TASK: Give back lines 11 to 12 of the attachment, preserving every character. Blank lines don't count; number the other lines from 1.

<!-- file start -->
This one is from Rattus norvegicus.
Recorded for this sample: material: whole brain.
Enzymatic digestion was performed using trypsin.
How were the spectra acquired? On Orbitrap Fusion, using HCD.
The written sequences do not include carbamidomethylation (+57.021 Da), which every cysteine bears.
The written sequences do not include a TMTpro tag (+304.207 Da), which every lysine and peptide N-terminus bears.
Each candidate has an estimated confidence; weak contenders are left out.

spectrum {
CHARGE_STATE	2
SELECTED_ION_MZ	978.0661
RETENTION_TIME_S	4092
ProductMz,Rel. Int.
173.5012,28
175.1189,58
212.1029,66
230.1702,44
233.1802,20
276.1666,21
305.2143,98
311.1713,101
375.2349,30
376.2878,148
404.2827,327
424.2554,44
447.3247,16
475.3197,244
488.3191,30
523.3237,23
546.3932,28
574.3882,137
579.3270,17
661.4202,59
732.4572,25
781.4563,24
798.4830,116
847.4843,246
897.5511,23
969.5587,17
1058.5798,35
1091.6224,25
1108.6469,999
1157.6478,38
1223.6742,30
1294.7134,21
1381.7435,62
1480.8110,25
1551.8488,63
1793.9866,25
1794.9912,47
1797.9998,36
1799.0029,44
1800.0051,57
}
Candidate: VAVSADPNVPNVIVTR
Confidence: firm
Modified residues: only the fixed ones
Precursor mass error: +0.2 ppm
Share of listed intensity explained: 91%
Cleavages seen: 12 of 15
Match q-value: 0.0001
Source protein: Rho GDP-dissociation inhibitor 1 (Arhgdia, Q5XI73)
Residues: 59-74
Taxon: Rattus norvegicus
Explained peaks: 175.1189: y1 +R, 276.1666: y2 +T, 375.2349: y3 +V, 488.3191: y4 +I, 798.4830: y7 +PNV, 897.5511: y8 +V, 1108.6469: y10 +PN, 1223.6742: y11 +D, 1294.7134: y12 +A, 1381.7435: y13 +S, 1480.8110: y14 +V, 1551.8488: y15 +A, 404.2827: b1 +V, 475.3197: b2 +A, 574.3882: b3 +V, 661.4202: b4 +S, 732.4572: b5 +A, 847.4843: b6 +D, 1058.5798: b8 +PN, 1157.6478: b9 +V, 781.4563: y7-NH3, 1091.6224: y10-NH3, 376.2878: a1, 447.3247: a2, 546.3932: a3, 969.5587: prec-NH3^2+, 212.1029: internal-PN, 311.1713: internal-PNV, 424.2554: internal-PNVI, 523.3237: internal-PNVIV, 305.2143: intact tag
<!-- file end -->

RETENTION_TIME_S	4092
ProductMz,Rel. Int.